Many organizations, like large service providers, have already begun to leverage software-defined object storage to support new application development and DevOps projects. Meanwhile, legacy enterprise companies are in the early stages of exploring the benefits of object storage for their particular business and are searching for how they can use cloud object storage to modernize their IT strategies, store and protect data, while dramatically reducing the costs associated with legacy storage sprawl.

    This Webcast will highlight the market trends towards the adoption of object storage, the definition and benefits of object storage, and the use cases that are best suited to leverage an underlying object storage infrastructure.

    Join us on July 14th to learn:

    • How to accelerate the transition from legacy storage to a cloud object architecture
    • Understand the benefits of object storage
    • Primary use cases
    • How an object storage can enable your private, public or hybrid cloud strategy without compromising security, privacy or data governance

    I hope you’ll register today to join my colleague, Nancy Bennis, Director of Alliances at Cleversafe (an IBM company), and me for this tutorial on cloud object storage.

     

     


    SNIA Tutorials Highlight Industry Track at USENIX FAST ’16

    February 18th, 2016

    by Marty Foltyn

    SNIA is pleased to present seven of their series of SNIA Tutorials at the 14th USENIX conference on File and Storage Technologies (USENIX FAST) on February 24, 2016 in Santa Clara, CA.  fast16_button_180_0

    SNIA Tutorials are educational materials developed by vendors, training companies, analysts, consultants, and end-users in the storage and information technology industry. SNIA tutorials are presented and used throughout the … Continue reading


    On-Demand Cloud Storage Webcasts Worth Watching

    February 12th, 2016

    As the SNIA Cloud Storage Initiative (CSI) starts our 2016 with a new set of educational programs and webcasts on topics of interest to those developing, implementing & managing cloud storage, I thought it might be a good time to remind everyone of the vendor-neutral educational work the CSI has delivered in 2015.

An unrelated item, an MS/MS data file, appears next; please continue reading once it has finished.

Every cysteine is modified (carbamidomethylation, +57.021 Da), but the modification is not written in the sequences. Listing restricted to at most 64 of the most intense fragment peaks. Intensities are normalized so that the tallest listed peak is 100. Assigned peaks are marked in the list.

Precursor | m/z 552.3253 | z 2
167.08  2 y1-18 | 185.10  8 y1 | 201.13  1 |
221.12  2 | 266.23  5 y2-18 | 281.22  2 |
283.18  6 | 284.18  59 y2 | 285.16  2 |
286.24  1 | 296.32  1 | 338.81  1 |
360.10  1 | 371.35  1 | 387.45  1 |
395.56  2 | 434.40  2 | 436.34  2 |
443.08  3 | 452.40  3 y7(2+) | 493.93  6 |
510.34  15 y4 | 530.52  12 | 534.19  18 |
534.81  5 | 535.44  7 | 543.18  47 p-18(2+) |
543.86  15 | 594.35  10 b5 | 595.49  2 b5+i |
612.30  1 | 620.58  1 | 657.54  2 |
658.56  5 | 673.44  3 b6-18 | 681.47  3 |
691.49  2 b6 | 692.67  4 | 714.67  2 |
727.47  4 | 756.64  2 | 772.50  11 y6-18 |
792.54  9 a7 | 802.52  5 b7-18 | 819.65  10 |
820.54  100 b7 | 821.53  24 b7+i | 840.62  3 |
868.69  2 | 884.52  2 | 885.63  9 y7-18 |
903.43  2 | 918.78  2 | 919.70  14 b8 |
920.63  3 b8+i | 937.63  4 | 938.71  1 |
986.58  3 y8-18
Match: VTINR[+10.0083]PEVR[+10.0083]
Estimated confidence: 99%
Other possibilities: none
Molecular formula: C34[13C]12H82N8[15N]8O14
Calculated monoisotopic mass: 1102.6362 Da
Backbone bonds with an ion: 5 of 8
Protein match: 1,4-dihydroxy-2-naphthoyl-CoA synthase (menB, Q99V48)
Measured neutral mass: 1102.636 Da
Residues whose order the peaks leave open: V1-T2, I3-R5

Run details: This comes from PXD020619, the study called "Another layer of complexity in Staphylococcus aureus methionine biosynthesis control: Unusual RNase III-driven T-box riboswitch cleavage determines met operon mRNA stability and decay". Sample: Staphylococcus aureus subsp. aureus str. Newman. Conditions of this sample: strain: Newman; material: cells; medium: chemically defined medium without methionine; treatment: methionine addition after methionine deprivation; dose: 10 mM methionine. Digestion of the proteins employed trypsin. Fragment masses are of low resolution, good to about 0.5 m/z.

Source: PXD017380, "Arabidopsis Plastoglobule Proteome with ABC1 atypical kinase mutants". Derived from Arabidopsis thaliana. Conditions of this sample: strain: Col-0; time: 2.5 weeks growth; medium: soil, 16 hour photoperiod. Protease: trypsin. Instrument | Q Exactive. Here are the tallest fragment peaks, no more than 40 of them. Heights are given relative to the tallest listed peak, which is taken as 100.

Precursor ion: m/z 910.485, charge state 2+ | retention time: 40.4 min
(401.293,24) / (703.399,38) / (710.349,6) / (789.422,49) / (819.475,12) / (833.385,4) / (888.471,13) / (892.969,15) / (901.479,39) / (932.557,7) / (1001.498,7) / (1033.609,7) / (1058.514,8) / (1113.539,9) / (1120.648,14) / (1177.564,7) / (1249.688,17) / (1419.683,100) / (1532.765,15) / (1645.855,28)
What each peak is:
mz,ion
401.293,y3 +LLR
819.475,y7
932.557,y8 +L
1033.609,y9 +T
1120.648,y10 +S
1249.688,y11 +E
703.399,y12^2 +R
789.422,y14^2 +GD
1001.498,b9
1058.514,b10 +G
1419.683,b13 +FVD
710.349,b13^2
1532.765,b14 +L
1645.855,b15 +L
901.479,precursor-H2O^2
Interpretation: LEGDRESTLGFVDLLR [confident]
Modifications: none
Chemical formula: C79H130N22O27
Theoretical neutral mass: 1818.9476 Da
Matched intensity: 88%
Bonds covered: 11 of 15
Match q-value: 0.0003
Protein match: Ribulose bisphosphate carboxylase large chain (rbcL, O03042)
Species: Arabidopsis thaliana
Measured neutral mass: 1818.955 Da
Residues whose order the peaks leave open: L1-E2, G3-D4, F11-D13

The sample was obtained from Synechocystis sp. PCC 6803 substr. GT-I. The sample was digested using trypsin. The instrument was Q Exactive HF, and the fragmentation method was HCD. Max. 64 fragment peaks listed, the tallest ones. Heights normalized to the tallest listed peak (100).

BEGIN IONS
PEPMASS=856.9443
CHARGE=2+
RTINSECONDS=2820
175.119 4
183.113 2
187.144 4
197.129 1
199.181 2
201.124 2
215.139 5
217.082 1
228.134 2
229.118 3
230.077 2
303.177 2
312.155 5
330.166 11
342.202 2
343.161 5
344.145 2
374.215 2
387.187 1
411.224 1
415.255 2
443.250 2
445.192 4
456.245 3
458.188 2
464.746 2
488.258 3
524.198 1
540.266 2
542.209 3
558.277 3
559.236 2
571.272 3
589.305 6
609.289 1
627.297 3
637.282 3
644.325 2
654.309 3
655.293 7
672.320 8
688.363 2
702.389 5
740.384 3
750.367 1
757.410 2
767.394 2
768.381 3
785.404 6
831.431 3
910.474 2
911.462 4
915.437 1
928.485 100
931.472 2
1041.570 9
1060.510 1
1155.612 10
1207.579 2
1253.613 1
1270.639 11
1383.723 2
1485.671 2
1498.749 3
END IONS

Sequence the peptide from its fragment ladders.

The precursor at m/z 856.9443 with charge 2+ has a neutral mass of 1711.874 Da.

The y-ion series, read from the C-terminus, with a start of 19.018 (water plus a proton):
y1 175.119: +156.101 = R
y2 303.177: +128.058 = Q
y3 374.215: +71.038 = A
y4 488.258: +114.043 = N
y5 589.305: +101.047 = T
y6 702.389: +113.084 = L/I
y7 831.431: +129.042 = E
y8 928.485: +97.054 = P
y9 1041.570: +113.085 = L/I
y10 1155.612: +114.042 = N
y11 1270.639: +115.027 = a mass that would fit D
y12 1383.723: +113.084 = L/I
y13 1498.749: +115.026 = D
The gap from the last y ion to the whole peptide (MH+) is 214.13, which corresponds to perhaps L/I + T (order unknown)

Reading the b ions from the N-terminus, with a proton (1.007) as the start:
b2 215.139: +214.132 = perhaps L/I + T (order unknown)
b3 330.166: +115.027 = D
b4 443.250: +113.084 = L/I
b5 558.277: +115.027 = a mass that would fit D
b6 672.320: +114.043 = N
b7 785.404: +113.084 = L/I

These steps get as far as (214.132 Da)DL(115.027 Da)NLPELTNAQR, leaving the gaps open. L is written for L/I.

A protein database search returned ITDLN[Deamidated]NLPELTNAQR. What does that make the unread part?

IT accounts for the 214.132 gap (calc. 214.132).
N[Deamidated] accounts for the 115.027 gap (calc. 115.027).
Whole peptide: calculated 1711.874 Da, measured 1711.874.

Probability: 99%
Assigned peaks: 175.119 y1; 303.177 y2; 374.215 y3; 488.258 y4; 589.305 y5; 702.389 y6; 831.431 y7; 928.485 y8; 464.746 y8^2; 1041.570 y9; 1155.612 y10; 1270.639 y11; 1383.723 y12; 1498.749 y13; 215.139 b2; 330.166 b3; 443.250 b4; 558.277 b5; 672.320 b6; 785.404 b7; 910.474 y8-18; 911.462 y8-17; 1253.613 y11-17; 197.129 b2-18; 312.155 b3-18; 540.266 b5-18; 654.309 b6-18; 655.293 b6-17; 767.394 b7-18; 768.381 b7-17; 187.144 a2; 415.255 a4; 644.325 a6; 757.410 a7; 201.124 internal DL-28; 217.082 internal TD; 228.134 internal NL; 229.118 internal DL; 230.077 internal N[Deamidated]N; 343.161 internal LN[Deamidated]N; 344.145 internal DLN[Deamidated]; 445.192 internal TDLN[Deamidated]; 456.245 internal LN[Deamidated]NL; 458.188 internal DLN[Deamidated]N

I’m particularly proud of the work the CSI has done through BrightTalk (a web based content delivery platform) in producing live hour-long tutorials on a wide variety of subjects.

    What you may not know is that these are also recorded, and you can play them back when it’s convenient to you. I know that we have a global audience, and that when we deliver the live version it may be in the middle of your busy working day – or even in the middle of the night.

    As part of SNIA, the CSI supports the development of technical storage standards; and that means some of our audience are developers. For those of you that are interested in more technical presentations we had two developer focussed BrightTalks:

    Hierarchical Erasure Coding: Making Erasure Coding Usable

    This talk covered two different approaches to erasure coding – a flat erasure code across JBOD, and a hierarchical code with an inner code and an outer code; it compared the two approaches on different parameters that impact the IT business and provided guidance on evaluating object storage solutions.

    Expert Panel: Cloud Storage Initiatives – An SDC Preview

    At the 2015 Storage Developer Conference (SDC) we presented on a variety of topics:

    • Mobile and Secure – Cloud Encrypted Objects using CDMI
    • Object Drives: A new Architectural Partitioning
    • Unistore: A Unified Storage Architecture for Cloud Computing
    • Using CDMI to Manage Swift, S3, and Ceph Object Repositories

    We discussed how encrypted objects can be stored, retrieved, and transferred between clouds, how Object Drives allow storage to scale up and down by single drive increments, end-user and vendor use cases of the Cloud Data Management Interface (CDMI), and we introduced Unistore – an innovative unified storage architecture that efficiently integrates heterogeneous HDD and SCM devices for Cloud storage systems.

    (As an added bonus, all these SDC 2015 presentations and others can be found here http://www.snia.org/events/storage-developer/presentations15.)

    OpenStack has had a big year, and the CSI contributed to the discussion with:

    OpenStack File Services for High Performance Computing

    We looked at how OpenStack can consume and control file services appropriate to High Performance Compute in a cloud and multi-tenanted environment and investigated two approaches to integration. One approach is to have OpenStack manage the storage infrastructure services using Cinder, Nova and Neutron to provide HPC Filesystem as a Service. We also reviewed a second option of using Manila file services for OpenStack to control the HPC File system deployment and manage the exports etc. We discussed the development of the Lustre Manila driver and its current progress.